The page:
15. Are hardware wallets available to store hbars?
Hedera is in the process of integrating into Ledger hardware wallets, starting with the Ledger Nano S.
Please note that Hedera does not endorse using any specific hardware wallets or wallet providers. Using any hardware wallet or custodial service is done so at the risk of the end user.
As additional integrations with wallet providers become available, they will be listed on the HBAR resource page at:
16. What is the schedule for coins to be released from Hedera’s Treasury?
Please refer to Hedera’s Hbar Economics whitepaper for a detailed explanation of the expected release schedule of coins from Treasury.
17. How does Hedera define circulating supply?
We define “circulating supply” as the total number of hbars that have been released from Treasury and are able to be used or sold. For example, we would consider hbars that have been distributed to a SAFT holder to be part of the circulating supply even if the SAFT holder has not yet used or sold them. At the initial release of hbars at Open Access, only 3.18% of the hbars are expected to be in the circulating supply. At the end of one week after Open Access, 3.59% of the total supply of hbars are expected to have been released and be in circulation.
18. Will regulators deem hbars to be securities?
Hedera has continued to have open discussions with regulators to keep them informed of Hedera’s progress and plans. We have neither sought nor received a no-action letter or other official relief from the Securities and Exchange Commission or any other regulatory body. The SEC Staff has emphasized to the industry that its analysis will be informed by the facts and circumstances in each case. It is possible that some of those facts and circumstances can be known only in retrospect. There is still a risk that the SEC or other securities regulators could retrospectively deem hbars and transactions in hbars to be subject to applicable securities regulation. The regulatory environment in the United States remains unclear and each user needs to assess their own risk.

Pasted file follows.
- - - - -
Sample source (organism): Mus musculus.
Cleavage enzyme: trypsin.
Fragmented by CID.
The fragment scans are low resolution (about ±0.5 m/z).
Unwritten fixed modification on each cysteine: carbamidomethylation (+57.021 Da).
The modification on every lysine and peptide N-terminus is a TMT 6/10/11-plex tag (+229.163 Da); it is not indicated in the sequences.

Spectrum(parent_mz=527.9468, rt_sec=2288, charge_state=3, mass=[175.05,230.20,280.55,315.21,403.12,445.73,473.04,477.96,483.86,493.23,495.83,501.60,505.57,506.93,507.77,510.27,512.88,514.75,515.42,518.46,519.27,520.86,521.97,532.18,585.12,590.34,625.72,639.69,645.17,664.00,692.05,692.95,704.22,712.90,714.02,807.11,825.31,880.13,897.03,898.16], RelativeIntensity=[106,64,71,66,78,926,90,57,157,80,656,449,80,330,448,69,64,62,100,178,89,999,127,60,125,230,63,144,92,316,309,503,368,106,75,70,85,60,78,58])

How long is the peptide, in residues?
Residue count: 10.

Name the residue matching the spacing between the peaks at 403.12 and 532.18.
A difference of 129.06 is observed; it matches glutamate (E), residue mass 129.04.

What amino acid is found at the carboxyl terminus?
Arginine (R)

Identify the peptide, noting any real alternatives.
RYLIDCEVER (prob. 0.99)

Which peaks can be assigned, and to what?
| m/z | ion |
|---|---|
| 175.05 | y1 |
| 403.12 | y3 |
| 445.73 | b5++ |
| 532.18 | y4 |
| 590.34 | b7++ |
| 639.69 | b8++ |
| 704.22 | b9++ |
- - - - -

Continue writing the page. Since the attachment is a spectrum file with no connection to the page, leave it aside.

Nevertheless, Hedera’s view is that, based on the facts and circumstances at the time of Open Access, the sale of hbars and transactions in hbars should not be subject to U.S. securities law. At Open Access, the network will have been live for more than a year, with more than two dozen third-party developers having deployed live applications and having generated meaningful network use, and with more applications coming live soon. Developers and users need to be able to purchase hbars in order to use the network and the third-party applications running on it. In addition, meaningful growth of the network from this point forward will not be driven primarily by Hedera’s efforts, but by whether developers and enterprises bring useful applications to market on top of it. The network also is now governed by a Council of members from diverse industries and geographies and with diverse interests, ensuring that no one company controls the network or the decisions that affect it. Its governance will become even more decentralized as additional members continue to join the Council. We are of the view that the totality of facts and circumstances that exist as of Open Access support a conclusion that hbars are not securities and that transactions in hbars are not subject to the U.S. securities laws.
Although we believe that the better view is that hbars are not securities, and that no one purchasing or using hbars would expect the protections of the securities laws, there remains a risk that regulators will take a contrary view.